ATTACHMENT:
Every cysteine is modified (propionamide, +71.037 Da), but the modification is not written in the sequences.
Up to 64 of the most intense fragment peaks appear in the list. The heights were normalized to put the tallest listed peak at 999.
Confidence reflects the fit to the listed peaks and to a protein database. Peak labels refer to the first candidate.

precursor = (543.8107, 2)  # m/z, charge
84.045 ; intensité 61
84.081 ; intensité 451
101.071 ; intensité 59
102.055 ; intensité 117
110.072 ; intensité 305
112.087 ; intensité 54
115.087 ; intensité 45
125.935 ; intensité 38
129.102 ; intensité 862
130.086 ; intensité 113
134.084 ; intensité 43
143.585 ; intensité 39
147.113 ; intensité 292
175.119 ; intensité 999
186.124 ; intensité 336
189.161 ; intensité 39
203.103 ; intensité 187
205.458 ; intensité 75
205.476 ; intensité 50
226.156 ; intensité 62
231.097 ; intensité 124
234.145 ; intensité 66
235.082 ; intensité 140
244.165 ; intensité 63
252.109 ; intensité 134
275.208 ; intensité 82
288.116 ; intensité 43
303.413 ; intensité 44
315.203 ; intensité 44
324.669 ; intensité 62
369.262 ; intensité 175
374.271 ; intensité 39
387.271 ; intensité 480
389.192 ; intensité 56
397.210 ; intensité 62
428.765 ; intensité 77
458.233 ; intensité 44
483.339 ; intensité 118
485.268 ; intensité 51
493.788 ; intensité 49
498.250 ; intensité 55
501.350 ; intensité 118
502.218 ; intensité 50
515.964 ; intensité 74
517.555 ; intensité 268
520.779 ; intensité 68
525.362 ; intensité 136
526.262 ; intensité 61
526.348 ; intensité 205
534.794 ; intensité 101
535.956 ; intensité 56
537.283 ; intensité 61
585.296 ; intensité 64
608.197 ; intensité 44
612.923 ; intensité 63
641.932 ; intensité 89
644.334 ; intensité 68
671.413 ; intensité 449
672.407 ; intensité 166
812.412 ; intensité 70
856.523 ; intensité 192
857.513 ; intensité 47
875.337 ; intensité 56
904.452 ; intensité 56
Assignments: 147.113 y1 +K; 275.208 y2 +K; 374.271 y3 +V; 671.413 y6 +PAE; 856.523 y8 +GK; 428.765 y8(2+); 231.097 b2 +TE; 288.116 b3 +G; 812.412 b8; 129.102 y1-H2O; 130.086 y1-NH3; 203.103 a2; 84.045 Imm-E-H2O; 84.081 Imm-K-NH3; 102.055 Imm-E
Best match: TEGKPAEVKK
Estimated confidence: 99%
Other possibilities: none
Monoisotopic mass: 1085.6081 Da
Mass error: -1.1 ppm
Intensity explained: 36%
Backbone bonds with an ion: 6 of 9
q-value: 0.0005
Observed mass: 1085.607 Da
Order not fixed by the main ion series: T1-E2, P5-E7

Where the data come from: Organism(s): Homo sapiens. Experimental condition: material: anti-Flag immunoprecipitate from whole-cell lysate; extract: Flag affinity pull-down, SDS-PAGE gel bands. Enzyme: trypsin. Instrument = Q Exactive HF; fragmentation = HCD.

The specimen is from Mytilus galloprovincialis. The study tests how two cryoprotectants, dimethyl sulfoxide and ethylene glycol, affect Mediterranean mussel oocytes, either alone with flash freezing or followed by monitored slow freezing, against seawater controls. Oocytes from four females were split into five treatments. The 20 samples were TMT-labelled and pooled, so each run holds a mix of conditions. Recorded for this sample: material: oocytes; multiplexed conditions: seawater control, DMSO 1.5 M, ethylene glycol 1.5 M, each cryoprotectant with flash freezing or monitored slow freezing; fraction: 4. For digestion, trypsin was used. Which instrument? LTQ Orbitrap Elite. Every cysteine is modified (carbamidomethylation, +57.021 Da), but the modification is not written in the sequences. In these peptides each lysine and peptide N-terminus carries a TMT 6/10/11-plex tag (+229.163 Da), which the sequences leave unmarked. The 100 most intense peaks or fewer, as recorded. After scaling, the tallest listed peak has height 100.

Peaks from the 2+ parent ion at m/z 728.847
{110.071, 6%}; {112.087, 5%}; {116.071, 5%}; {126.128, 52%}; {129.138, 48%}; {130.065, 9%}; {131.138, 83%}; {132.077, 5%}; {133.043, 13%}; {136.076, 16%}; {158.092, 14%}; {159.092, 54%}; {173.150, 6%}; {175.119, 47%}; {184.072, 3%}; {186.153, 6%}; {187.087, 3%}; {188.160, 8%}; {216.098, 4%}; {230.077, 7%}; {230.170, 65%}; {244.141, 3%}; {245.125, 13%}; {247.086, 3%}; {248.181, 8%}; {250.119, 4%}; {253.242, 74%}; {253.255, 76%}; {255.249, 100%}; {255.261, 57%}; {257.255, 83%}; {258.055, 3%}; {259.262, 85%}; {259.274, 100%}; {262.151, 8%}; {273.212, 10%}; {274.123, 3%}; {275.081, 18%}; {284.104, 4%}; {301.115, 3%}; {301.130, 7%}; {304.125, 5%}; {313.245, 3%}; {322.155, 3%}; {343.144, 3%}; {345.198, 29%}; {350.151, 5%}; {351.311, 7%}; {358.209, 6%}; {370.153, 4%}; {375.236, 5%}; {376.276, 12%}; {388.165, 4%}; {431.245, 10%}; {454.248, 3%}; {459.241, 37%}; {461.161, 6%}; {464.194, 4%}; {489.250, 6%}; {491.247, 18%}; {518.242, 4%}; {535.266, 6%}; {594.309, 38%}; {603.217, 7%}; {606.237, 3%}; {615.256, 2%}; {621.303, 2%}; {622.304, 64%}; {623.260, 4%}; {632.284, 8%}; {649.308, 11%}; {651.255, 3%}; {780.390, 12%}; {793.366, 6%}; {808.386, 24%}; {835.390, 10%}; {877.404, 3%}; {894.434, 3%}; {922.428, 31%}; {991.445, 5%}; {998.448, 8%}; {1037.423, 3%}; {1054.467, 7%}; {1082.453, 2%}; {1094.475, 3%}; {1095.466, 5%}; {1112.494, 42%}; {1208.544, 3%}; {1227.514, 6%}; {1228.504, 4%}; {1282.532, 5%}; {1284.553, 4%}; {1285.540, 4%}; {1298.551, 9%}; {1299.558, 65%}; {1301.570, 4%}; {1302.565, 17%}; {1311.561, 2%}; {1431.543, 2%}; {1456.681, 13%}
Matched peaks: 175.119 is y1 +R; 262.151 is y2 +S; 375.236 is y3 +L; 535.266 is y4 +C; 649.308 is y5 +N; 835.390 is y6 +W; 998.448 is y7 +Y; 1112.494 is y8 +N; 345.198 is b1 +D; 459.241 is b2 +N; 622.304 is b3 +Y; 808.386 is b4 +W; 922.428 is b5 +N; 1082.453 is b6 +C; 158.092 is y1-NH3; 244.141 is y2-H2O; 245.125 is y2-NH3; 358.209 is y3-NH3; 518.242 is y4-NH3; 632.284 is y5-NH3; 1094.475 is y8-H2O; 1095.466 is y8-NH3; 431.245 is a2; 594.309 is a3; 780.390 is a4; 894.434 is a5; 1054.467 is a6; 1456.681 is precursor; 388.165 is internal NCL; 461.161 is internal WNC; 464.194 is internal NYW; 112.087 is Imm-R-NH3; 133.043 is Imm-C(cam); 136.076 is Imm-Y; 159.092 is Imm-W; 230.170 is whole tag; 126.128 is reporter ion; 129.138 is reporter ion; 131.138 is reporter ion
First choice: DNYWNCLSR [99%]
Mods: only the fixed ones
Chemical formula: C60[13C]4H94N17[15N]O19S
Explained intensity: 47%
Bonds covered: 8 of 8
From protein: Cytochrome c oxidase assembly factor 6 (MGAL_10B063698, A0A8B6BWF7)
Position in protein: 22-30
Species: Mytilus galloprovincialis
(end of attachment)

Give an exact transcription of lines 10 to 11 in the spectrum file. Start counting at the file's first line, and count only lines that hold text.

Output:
112.087 ; intensité 54
115.087 ; intensité 45